The Cultural Landscape of Risco Caído and the Sacred Mountains of Gran Canaria is, like all cultural landscapes, the product of a specific geographical environment and its relationship with the inhabitants.

The mountainous centre of Gran Canaria, extraordinary in its geomorphology and biogeography, is also extraordinary in the fact that two cultures, which were radically different, have occupied it continuously for over 1,500 years. The island, first inhabited by pre-Hispanic people from the Amazigh (Berber) cultural context of North Africa, who probably reached Gran Canaria around the beginning of the era, was then conquered by the Castilians in the late fifteenth century, a European civilisation at the dawn of the Modern Age. The present Canarian society is heir to both.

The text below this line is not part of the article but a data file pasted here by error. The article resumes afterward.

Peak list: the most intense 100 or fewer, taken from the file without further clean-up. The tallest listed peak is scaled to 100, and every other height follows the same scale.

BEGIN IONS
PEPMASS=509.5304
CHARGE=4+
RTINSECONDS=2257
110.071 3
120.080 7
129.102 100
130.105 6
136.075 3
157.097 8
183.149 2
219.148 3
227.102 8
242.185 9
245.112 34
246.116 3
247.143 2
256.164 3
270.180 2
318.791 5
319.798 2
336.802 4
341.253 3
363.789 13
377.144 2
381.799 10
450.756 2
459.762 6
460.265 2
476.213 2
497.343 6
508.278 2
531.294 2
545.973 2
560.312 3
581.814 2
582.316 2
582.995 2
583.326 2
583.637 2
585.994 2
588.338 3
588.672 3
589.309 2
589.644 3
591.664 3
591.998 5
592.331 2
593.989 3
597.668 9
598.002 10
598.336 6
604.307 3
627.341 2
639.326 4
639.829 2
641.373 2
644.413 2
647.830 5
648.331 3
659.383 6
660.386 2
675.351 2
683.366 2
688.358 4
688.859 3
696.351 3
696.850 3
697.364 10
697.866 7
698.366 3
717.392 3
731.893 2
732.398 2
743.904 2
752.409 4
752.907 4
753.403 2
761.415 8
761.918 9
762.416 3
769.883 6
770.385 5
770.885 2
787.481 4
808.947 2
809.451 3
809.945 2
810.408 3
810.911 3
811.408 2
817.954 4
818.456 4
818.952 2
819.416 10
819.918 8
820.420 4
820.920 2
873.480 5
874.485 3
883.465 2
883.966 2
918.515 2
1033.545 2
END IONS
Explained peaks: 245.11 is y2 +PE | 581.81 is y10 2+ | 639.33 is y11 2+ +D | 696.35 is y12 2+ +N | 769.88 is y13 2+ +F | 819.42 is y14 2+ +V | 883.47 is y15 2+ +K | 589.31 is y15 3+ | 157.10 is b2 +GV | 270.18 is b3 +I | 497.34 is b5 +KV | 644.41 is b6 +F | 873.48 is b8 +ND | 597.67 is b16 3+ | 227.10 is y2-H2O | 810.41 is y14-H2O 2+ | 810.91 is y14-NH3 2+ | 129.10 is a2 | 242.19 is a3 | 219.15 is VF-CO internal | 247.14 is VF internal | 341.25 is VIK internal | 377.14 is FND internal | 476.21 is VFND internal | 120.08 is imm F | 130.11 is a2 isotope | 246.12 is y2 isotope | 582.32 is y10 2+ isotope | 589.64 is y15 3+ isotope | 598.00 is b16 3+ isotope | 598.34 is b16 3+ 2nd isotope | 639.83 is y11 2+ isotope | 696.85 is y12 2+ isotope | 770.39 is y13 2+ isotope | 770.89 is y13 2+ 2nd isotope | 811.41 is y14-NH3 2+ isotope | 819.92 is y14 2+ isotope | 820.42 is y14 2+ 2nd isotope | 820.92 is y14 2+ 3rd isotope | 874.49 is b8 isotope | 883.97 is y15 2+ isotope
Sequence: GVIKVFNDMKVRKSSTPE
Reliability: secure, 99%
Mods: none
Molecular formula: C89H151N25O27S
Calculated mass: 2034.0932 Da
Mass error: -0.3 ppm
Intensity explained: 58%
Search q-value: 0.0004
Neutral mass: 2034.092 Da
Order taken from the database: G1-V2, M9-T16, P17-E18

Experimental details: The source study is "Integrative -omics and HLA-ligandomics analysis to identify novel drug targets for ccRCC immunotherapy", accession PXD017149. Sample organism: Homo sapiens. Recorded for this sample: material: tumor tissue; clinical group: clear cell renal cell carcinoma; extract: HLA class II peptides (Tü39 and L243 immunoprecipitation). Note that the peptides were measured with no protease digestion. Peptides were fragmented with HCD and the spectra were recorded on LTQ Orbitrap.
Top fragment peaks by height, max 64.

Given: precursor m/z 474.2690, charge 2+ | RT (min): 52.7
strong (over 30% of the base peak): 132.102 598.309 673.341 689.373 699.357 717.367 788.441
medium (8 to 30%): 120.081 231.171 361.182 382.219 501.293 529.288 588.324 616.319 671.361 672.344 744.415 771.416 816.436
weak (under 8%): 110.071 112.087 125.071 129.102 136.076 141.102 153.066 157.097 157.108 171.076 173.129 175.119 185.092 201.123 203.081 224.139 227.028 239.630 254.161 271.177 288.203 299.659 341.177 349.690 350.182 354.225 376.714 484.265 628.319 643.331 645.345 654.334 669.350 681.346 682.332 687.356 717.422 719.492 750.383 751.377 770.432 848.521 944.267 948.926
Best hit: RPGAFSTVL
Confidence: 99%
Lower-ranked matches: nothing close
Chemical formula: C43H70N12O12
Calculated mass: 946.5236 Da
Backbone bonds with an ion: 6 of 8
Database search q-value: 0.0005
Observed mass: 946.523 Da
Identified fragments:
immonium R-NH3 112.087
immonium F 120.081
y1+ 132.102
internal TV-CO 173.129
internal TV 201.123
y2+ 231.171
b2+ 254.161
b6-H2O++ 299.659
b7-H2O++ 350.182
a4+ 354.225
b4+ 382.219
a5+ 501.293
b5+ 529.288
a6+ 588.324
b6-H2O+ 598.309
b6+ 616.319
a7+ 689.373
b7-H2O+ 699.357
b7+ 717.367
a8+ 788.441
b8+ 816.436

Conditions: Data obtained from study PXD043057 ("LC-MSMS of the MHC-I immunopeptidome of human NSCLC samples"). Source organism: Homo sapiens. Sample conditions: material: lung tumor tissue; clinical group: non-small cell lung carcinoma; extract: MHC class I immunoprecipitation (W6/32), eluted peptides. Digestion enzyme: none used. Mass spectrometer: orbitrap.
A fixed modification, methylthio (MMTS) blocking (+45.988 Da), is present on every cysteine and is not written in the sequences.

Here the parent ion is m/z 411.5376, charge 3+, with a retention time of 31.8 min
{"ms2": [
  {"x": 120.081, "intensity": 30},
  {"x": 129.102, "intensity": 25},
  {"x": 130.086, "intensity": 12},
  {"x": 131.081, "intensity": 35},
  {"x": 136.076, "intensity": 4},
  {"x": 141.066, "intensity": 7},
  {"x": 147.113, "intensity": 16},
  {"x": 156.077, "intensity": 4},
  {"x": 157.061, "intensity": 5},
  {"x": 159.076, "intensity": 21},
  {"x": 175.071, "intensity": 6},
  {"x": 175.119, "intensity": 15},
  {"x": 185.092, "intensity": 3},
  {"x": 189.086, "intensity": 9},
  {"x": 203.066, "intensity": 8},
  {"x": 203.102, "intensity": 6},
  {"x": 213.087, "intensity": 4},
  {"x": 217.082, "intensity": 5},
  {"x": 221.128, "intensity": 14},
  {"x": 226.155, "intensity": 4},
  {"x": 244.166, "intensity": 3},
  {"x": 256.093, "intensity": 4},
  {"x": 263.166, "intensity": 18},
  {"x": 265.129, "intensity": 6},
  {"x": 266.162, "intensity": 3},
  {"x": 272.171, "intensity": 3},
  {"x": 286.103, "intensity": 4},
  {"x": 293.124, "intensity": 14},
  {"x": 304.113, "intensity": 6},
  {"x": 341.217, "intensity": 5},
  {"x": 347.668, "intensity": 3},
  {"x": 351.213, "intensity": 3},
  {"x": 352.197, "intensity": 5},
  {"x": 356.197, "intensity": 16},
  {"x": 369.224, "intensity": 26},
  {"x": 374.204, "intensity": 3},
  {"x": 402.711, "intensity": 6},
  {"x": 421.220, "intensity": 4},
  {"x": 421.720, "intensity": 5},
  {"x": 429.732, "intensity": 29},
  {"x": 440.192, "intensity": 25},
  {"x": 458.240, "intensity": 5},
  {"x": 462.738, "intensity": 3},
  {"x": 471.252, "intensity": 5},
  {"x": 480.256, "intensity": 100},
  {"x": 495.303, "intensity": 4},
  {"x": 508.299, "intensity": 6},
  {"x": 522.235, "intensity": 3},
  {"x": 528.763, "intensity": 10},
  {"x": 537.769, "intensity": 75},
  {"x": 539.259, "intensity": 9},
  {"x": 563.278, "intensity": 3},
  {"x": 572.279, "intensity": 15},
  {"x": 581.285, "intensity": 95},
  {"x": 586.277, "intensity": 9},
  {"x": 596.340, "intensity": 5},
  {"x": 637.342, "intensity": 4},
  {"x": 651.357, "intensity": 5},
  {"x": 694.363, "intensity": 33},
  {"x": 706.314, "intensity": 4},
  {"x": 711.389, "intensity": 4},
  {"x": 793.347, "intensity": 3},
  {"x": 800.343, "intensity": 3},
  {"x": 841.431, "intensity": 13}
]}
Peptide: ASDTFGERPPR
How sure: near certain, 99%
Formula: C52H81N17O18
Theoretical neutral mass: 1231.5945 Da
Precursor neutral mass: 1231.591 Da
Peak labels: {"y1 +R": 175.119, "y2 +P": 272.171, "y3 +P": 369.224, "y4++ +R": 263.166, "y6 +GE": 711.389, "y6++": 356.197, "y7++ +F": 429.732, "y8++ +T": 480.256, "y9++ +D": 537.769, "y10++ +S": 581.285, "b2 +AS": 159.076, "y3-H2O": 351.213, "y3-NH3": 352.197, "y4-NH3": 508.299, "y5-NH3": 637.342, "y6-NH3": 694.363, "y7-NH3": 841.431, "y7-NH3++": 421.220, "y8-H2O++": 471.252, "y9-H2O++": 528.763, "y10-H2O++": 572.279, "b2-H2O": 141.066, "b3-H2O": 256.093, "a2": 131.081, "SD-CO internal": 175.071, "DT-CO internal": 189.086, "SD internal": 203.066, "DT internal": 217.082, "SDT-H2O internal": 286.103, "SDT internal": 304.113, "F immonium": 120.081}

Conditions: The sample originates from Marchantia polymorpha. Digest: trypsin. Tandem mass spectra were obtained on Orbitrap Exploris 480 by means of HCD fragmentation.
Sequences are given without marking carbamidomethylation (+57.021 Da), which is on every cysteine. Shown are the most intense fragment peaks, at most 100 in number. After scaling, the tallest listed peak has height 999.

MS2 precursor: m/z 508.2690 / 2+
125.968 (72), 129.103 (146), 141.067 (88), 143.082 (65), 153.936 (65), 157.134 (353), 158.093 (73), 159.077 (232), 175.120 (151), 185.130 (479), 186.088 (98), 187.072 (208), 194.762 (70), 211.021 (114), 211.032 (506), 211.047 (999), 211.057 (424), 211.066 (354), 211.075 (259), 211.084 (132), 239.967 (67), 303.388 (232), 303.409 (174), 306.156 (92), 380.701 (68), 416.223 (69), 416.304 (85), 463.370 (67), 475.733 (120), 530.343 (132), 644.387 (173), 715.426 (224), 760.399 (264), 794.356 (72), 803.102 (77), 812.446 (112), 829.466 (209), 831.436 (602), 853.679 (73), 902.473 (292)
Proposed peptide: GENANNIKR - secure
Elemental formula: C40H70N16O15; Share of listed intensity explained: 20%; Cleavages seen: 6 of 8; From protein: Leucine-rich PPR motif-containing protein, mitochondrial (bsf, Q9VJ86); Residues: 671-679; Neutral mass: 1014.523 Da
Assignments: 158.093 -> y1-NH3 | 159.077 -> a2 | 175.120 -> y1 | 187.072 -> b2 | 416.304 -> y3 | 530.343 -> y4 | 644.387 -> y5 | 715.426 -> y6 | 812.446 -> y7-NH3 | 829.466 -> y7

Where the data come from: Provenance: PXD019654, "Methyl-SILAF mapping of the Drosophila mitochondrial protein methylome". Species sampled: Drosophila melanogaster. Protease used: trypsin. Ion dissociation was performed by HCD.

These two civilisations evolved on the island, each one endowing it with new elements that would enrich it. Many aspects of the pre-Hispanic way of life were inherited by the Europeans, while others were abandoned. The most important aspect to be abandoned was the sacred nature that the pre-European population bestowed upon the mountains of the centre of Gran Canaria.​